American Heritage® Dictionary of the English Language, Fourth Edition
- n. The ordinal number matching the number five in a series.
- n. One of five equal parts.
- n. One fifth of a gallon or four fifths of a quart of liquor.
- n. Music A tone five degrees above or below a given tone in a diatonic scale.
- n. Music The interval between two such tones.
- n. Music The harmonic combination of two such tones.
- n. Music The dominant of a scale or key.
- n. The Fifth Amendment. Used with the.
Century Dictionary and Cyclopedia
- Next after the fourth: an ordinal numeral.
- n. The quotient of unity divided by five; one of five equal parts of anything: as, one fifth (⅕) of an acre.
- n. In music: A tone five diatonic degrees above or below any given tone.
- n. The interval between any tone and a tone five degrees distant from it.
- n. The combination of two tones distant by a fifth.
- n. In a scale, the fifth tone from the bottom; the dominant: solmizated sol, as G in the scale of C, or E in that of A. The typical interval of the fifth is that between the first and fifth tones of a diatonic scale, acoustically represented by the ratio 3:2, and equal to three diatonic steps and a half. Such a fifth is called
perfector major; a fifth a half-step shorter is called diminishedor minor; a fifth a half-step longer is called augmented, pluperfect, superfluous, or extreme. The perfect fifth is the next most perfect consonance after the octave. In harmony the parallel motion of two voices in perfect fifths is forbidden; such fifths are often called consecutive fifths, or simply consecutives.
- n. In early English law, a fifth part of the rents of the year, or of movables, or both, granted or levied by way of tax.
- adj. The ordinal form of number five.
- n. The person or thing in the fifth position.
- n. One of five equal parts of a whole.
- n. The fifth gear of an engine.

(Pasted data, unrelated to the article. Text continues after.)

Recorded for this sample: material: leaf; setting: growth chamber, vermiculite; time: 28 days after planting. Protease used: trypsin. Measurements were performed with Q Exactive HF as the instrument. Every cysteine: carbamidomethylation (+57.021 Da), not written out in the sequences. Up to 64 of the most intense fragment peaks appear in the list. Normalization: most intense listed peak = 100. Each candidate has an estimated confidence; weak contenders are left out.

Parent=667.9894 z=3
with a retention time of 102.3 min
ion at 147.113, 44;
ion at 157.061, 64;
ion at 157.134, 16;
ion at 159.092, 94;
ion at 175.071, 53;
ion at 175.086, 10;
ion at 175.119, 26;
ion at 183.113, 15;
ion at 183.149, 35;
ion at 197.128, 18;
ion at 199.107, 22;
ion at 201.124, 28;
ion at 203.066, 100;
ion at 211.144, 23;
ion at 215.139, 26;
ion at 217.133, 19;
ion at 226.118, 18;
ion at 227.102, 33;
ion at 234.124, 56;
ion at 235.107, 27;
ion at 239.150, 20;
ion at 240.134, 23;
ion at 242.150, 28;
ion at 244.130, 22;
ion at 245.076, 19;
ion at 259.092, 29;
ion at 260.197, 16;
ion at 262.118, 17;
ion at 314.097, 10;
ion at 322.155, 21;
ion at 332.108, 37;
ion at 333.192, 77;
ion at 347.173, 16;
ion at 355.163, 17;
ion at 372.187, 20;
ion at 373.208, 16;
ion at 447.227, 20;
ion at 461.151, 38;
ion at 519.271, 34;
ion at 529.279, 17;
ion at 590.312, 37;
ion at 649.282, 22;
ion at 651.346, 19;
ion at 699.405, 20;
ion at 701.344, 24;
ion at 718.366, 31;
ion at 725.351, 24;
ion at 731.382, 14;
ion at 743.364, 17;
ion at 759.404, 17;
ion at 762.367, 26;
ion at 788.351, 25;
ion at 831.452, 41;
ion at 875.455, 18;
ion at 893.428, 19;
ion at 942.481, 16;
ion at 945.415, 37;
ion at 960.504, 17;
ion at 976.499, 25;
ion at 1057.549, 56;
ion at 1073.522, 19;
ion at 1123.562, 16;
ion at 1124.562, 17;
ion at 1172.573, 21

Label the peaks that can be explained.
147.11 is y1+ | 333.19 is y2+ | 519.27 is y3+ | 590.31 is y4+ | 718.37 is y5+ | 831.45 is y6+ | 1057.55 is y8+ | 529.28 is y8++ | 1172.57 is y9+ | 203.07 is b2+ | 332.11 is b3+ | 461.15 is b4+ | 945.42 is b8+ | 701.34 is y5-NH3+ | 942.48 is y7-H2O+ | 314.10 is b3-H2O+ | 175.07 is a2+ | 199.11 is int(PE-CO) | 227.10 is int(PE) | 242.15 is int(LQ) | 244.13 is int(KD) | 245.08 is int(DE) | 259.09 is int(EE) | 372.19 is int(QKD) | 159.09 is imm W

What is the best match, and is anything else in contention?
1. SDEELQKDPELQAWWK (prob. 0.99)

- n. A quantity of liquor equal to one-fifth of a gallon, or, more commonly, 750 milliliters.
- n. The musical interval between one note and another five tones higher.
- n. The fifth voice in a polyphonic melody.
GNU Webster's 1913
- adj. Next in order after the fourth; -- the ordinal of five.
- adj. Consisting of one of five equal divisions of a thing.
- n. The quotient of a unit divided by five; one of five equal parts; a fifth part.
- n. (Mus.) The interval of three tones and a semitone, embracing five diatonic degrees of the scale; the dominant of any key.
- n. one part in five equal parts
- n. a quantity of liquor equal to one fifth of a United States gallon
- adj. coming next after the fourth and just before the sixth in position
- n. position five in a countable series of things
- n. the musical interval between one note and another five notes away from it
- From Middle English fifthe, fifte, fift, from Old English fīfta ("fifth"), from Proto-Germanic *femftô (“fifth”), equivalent to five + -th. Cognate with Scots fift, fyft ("fifth"), North Frisian fyfde ("fifth"), West Frisian fyfde ("fifth"), Dutch vijfde ("fifth"), Low German fifte, föfte, füfte ("fifth"), German fünfte ("fifth"), Danish femte ("fifth"), Swedish femte ("fifth"), Icelandic fimmta ("fifth"). (Wiktionary)
- Middle English, from Old English fīfta; see penkwe in Indo-European roots. (American Heritage® Dictionary of the English Language, Fourth Edition)
“Why are four of the stars one color, while the fifth is a different color?”
“Four of the seats in question are currently held by Democratic incumbents, fighting off Republican challengers; the fifth is the open seat in Chicago's north suburbs vacated by Republican Mark Kirk, who is running for U.S. Senate.”
“I wrote full time for several years (I have published four novels in the UK and my fifth is about to be submitted) having written my first two and half novels while working full-time as an attorney.”
“It was what they called a fifth-wheeler, something Harris had gotten using his mother's last $3,000.”
“You can't go wrong with these books -- or at least the four that I've read -- the fifth is a Ken Bruen about which I constantly hear such good things that I'm sure it deserves its place in this pantheon.”
“The interval named a fifth is produced when a string is divided by three, and so on.”
“If I'm asked who the best five receivers are, I'll talk about five guys and maybe the fifth is the guy we're interested in.”
“So as a result of that I ended up being what we call a fifth-year senior, and completed everything for graduation except French in four years and so I had to stay a fifth year just trying to pass French.”
“For the Huichol, there are five directions, each of the cardinal points and the fifth is the spiritual, source of visions, power and enlightenment.”
“But demographer Mikhail Denisenko at the Higher School of Economics in Moscow estimates that at least a half million Russians moved abroad in 2002-2009 and more are on the way in what he describes as the fifth wave of emigration since the beginning of the 20th century.”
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